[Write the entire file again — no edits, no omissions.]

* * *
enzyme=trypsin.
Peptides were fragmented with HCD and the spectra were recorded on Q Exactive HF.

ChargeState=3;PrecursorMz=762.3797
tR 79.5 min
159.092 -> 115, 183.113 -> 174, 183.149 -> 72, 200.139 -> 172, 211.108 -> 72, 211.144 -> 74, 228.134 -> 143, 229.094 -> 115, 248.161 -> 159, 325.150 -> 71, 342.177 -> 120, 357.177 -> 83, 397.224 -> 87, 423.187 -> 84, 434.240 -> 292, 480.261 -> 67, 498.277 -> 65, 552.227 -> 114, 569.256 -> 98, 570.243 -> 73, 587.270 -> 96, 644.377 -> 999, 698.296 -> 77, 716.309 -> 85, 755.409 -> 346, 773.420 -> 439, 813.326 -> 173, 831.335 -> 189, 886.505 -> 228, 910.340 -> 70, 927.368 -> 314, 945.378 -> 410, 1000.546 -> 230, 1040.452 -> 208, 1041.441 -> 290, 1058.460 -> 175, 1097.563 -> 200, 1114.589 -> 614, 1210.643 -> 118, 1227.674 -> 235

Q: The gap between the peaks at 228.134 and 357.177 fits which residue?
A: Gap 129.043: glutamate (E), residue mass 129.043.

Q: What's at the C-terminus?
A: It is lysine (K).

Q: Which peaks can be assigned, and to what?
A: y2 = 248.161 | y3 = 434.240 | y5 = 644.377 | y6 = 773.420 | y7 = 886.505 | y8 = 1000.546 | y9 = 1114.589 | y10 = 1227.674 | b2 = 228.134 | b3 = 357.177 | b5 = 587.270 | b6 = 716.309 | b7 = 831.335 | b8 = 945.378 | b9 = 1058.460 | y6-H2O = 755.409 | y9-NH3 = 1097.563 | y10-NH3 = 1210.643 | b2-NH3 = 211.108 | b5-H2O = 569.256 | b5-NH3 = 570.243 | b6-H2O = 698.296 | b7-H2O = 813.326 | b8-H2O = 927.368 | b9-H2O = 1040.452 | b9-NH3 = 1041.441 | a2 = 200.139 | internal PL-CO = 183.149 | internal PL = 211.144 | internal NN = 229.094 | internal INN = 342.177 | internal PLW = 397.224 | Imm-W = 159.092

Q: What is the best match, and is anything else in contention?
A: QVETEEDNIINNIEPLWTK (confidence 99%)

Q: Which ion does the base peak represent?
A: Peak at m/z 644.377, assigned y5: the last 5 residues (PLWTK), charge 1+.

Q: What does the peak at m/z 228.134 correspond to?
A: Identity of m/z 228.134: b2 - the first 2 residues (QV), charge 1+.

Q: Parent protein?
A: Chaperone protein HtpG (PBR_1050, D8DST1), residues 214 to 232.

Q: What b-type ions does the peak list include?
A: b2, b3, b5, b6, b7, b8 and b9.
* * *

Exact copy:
enzyme=trypsin.
Peptides were fragmented with HCD and the spectra were recorded on Q Exactive HF.

ChargeState=3;PrecursorMz=762.3797
tR 79.5 min
159.092 -> 115, 183.113 -> 174, 183.149 -> 72, 200.139 -> 172, 211.108 -> 72, 211.144 -> 74, 228.134 -> 143, 229.094 -> 115, 248.161 -> 159, 325.150 -> 71, 342.177 -> 120, 357.177 -> 83, 397.224 -> 87, 423.187 -> 84, 434.240 -> 292, 480.261 -> 67, 498.277 -> 65, 552.227 -> 114, 569.256 -> 98, 570.243 -> 73, 587.270 -> 96, 644.377 -> 999, 698.296 -> 77, 716.309 -> 85, 755.409 -> 346, 773.420 -> 439, 813.326 -> 173, 831.335 -> 189, 886.505 -> 228, 910.340 -> 70, 927.368 -> 314, 945.378 -> 410, 1000.546 -> 230, 1040.452 -> 208, 1041.441 -> 290, 1058.460 -> 175, 1097.563 -> 200, 1114.589 -> 614, 1210.643 -> 118, 1227.674 -> 235

Q: The gap between the peaks at 228.134 and 357.177 fits which residue?
A: Gap 129.043: glutamate (E), residue mass 129.043.

Q: What's at the C-terminus?
A: It is lysine (K).

Q: Which peaks can be assigned, and to what?
A: y2 = 248.161 | y3 = 434.240 | y5 = 644.377 | y6 = 773.420 | y7 = 886.505 | y8 = 1000.546 | y9 = 1114.589 | y10 = 1227.674 | b2 = 228.134 | b3 = 357.177 | b5 = 587.270 | b6 = 716.309 | b7 = 831.335 | b8 = 945.378 | b9 = 1058.460 | y6-H2O = 755.409 | y9-NH3 = 1097.563 | y10-NH3 = 1210.643 | b2-NH3 = 211.108 | b5-H2O = 569.256 | b5-NH3 = 570.243 | b6-H2O = 698.296 | b7-H2O = 813.326 | b8-H2O = 927.368 | b9-H2O = 1040.452 | b9-NH3 = 1041.441 | a2 = 200.139 | internal PL-CO = 183.149 | internal PL = 211.144 | internal NN = 229.094 | internal INN = 342.177 | internal PLW = 397.224 | Imm-W = 159.092

Q: What is the best match, and is anything else in contention?
A: QVETEEDNIINNIEPLWTK (confidence 99%)

Q: Which ion does the base peak represent?
A: Peak at m/z 644.377, assigned y5: the last 5 residues (PLWTK), charge 1+.

Q: What does the peak at m/z 228.134 correspond to?
A: Identity of m/z 228.134: b2 - the first 2 residues (QV), charge 1+.

Q: Parent protein?
A: Chaperone protein HtpG (PBR_1050, D8DST1), residues 214 to 232.

Q: What b-type ions does the peak list include?
A: b2, b3, b5, b6, b7, b8 and b9.